Fiat Chrysler Automobiles, on the eve of the Detroit show, said it would spend US$1bn to modernise two plants in the US Midwest and create 2,000 jobs.

FCA said a plant in Warren, Michigan, near Detroit, would make the Jeep Wagoneer and Jeep Grand Wagoneer SUVs, while a Toledo, Ohio, factory would produce the Jeep pickup.

The company said the production plans in Ohio and Michigan were "subject to the negotiation and final approval of incentives by state and local entities".

Reuters noted FCA's announcement it would retool factories in Ohio and Michigan to build new Jeep sport utility vehicles, including a pickup truck, and potentially move production of a Ram heavy-duty pickup truck to Michigan from Mexico, also highlighted the auto industry's keen interest in getting relief from tough fuel economy rules enacted by the outgoing Obama administration as well as pushing back against incoming president Trump's campaign against making cars for the US in Mexico.

According to the report, General Motors chief executive Mary Barra said tax reform and "streamlining regulations … are just two areas that would be extremely beneficial" for Trump to address. Trump has criticized GM for building cars in Mexico while laying off workers in the United States.

Barra, who is on an advisory committee to Trump, told Reuters on Sunday decisions about where to build specific vehicles are made "two, three, four years ago". Overall, she said of Trump, "we have much more in common than we have different".

Barra had a conversation with Trump on Tuesday, a person briefed on the call told Reuters. Barra declined to discuss her conversations with Trump.

The news agency said many automakers plan to use the annual North American International Auto show in Detroit, which started on Saturday, to tout investments in the United States and a commitment to US employment against the backdrop of Trump's criticism of automakers for shipping vehicles into the US from Mexico.

Daimler chief executive Dieter Zetsche on Sunday said during a show event the automaker plans to spend another $1.3bn to expand sport utility vehicle (SUV) production at its factory in Alabama.

FCA's investment decisions were not related to Trump's recent attacks on Ford, GM and Toyota Motor for building cars for the U.S. market in Mexico, people familiar with company's moves told Reuters on Sunday.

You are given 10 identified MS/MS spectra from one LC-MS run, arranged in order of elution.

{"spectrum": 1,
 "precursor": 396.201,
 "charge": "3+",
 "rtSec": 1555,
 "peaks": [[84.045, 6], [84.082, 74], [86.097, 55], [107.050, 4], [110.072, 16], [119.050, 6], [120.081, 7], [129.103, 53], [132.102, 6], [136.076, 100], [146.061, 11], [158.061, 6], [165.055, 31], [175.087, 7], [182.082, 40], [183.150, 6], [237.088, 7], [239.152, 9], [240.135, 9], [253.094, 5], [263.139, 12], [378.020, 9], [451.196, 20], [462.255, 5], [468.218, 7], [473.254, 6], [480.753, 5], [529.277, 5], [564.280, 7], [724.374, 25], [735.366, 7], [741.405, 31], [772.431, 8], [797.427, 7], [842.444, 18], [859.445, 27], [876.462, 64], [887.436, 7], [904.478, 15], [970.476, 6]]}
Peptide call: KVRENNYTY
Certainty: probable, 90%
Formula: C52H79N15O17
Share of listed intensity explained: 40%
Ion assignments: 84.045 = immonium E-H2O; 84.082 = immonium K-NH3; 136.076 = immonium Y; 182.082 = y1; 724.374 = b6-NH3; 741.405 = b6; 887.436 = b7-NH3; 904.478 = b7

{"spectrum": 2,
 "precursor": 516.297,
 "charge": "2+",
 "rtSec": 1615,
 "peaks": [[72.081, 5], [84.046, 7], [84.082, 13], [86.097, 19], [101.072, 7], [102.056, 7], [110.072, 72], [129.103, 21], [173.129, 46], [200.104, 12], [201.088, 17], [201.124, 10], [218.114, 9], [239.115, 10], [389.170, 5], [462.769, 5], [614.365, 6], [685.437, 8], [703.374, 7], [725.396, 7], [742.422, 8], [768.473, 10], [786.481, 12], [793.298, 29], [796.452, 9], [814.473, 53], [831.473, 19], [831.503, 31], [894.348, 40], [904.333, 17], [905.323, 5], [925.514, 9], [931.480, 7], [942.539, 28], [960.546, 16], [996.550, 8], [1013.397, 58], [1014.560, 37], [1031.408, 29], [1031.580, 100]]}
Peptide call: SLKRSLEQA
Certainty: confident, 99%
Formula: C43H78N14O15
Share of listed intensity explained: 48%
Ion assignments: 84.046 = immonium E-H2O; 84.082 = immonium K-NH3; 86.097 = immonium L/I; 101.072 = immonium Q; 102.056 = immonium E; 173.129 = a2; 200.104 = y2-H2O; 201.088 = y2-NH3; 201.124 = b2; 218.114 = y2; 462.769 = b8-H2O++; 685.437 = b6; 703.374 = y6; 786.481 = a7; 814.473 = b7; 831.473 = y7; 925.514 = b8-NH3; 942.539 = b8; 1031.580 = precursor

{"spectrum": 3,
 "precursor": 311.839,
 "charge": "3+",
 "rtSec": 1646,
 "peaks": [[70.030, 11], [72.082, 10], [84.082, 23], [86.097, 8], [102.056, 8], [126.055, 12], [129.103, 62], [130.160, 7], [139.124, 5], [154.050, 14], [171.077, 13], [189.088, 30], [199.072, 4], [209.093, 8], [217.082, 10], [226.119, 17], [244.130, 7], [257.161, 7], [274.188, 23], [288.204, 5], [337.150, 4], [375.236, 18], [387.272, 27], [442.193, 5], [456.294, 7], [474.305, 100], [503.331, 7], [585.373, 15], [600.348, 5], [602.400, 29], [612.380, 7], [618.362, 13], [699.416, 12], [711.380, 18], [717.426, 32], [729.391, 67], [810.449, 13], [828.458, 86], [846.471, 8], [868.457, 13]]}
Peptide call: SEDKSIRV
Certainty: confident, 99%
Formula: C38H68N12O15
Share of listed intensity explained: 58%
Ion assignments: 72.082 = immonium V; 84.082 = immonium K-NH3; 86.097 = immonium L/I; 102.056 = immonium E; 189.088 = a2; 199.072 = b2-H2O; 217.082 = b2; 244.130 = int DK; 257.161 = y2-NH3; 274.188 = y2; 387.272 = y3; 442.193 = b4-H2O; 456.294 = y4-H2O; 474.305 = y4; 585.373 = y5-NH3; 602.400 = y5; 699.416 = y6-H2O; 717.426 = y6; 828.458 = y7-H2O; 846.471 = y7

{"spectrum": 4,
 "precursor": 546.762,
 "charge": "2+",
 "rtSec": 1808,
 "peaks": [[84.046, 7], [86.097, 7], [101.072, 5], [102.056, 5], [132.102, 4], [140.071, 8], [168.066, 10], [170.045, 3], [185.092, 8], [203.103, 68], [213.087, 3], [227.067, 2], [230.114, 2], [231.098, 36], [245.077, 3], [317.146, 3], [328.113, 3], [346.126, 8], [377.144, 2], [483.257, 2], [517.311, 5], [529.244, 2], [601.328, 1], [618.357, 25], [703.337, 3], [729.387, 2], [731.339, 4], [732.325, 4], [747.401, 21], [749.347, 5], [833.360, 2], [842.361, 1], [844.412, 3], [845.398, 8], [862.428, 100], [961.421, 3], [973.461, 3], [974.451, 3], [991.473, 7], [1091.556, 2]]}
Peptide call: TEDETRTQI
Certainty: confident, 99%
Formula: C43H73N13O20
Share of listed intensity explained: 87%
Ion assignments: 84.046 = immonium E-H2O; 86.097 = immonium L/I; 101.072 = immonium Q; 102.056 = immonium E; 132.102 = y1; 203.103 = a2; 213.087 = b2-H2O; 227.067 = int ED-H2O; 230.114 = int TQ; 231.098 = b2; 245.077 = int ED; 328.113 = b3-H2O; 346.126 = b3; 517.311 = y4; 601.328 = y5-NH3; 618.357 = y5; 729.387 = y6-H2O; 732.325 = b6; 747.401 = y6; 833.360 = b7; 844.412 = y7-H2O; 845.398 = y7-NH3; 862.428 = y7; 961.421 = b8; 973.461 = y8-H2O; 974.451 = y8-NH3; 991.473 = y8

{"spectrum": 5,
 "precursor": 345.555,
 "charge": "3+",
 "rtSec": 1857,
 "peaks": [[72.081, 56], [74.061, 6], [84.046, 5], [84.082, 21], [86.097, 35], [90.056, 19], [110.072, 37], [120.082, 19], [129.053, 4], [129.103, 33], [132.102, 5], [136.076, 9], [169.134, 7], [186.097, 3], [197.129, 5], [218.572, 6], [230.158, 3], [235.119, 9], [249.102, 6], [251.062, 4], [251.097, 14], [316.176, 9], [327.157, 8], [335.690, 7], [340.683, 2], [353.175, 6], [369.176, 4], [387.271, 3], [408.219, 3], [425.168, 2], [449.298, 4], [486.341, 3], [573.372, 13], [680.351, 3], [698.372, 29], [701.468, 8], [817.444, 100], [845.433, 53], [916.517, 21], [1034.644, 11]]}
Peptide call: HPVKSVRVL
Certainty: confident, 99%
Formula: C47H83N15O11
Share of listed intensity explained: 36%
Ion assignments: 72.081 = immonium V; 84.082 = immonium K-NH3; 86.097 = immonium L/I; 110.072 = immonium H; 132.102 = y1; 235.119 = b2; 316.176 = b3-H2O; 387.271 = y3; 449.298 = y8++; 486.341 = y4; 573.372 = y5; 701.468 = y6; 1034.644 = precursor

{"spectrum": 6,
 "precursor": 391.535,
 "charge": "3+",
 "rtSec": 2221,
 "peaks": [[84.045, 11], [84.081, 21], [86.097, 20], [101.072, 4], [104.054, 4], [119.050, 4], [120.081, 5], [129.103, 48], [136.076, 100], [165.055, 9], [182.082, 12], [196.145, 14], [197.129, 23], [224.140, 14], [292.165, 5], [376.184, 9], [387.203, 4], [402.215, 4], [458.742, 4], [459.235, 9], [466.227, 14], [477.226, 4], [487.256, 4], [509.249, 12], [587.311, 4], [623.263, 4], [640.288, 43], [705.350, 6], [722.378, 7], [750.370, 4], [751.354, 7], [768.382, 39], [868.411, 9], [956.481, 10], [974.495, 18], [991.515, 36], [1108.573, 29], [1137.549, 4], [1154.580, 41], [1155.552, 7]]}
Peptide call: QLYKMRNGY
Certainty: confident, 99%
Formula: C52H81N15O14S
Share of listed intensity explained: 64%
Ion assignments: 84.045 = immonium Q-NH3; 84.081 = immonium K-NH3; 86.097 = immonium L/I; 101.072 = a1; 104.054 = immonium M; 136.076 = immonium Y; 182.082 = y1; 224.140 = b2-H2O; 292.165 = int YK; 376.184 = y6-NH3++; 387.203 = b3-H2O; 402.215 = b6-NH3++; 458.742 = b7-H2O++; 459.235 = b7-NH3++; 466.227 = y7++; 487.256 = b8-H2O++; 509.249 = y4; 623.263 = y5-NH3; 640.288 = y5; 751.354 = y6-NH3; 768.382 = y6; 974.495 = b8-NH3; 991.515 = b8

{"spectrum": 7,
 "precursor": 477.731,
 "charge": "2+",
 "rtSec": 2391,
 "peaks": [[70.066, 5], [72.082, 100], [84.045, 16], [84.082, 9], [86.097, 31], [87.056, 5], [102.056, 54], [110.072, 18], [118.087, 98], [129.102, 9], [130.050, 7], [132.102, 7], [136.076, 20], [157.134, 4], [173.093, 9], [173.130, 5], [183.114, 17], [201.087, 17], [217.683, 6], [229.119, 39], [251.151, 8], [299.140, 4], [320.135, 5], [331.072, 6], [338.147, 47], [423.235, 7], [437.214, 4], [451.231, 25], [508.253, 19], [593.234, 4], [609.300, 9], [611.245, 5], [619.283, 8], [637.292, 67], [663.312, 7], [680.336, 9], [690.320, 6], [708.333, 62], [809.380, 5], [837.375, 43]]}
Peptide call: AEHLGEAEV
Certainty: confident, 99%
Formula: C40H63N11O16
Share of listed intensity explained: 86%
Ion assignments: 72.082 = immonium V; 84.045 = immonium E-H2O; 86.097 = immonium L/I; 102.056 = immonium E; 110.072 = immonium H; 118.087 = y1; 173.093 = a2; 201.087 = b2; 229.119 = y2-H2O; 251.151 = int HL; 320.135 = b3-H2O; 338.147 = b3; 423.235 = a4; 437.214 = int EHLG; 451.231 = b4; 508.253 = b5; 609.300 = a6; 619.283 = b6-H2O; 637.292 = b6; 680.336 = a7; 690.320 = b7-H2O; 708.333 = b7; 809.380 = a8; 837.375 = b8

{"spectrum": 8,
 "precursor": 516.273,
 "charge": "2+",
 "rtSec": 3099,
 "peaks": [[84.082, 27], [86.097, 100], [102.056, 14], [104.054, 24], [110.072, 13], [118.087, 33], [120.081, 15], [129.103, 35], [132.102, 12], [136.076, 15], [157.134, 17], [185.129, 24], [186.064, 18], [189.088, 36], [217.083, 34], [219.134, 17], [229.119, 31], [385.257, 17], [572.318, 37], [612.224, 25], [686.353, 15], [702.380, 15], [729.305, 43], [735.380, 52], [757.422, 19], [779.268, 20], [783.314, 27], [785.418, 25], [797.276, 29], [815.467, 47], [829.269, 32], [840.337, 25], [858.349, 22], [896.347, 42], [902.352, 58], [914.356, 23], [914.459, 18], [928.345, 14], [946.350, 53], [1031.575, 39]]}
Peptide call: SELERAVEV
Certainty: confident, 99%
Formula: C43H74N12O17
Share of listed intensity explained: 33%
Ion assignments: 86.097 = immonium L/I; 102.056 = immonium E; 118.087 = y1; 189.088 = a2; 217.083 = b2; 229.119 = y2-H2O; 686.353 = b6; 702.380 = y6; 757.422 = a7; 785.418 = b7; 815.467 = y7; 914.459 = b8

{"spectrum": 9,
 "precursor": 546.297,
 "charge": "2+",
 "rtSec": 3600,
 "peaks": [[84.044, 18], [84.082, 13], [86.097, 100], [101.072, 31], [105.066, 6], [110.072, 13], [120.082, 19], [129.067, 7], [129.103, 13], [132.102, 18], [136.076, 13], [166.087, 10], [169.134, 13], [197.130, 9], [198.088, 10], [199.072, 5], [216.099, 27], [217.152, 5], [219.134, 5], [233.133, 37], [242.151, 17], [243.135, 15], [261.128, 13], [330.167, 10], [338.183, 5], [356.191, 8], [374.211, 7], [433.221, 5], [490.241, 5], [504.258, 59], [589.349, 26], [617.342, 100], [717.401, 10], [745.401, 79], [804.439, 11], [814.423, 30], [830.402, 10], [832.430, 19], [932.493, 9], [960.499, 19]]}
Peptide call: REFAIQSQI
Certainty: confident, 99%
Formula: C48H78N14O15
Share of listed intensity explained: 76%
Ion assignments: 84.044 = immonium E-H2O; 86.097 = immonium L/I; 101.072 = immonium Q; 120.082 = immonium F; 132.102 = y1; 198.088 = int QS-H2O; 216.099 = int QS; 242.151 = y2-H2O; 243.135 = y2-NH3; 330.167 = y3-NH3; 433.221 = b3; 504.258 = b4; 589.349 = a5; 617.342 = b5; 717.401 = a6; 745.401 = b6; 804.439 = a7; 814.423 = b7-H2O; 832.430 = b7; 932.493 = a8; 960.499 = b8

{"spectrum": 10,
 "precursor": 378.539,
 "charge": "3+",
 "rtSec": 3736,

The company had already signaled plans to expand truck and SUV production at its US plants and discontinue production of small and medium-sized cars in two US factories.

FCA executives did not confer with Trump before making the decision on the new big SUVs and a Jeep pickup truck, according to a person familiar with the company's thinking cited by Reuters.

The same source told the agency FCA CEO Sergio Marchionne wanted to get out the news about adding jobs and investment in the US in case the company encounters more criticism from Trump.

Nonetheless, this year's show takes place in a climate of growing uncertainty about the trade and regulatory policies the new Republican administration will pursue.

Trump, who will be inaugurated on 20 January, has talked about rolling back environmental regulations and supporting corporate tax cuts – moves automakers would welcome.

But he has just as explicitly warned he will move to raise the costs of importing vehicles from Mexico, a policy industry executives have said could hurt their businesses, Reuters noted.

Hinrich Woebcken, VW's chief executive of the North America region, told Reuters on Sunday the automaker plans to spend $7bn in the US between 2015 and 2019 and will start building its new Atlas SUV in Tennessee later this year.

Volkswagen has had a plant in Mexico for 50 years and it is not shifting any jobs to Mexico from the United States.

"We do not make our investment decisions based on administrative cycles. Our business is really an 8-, 12-, 14-year horizon when we look at investments," Woebcken said on the sidelines of the Detroit show.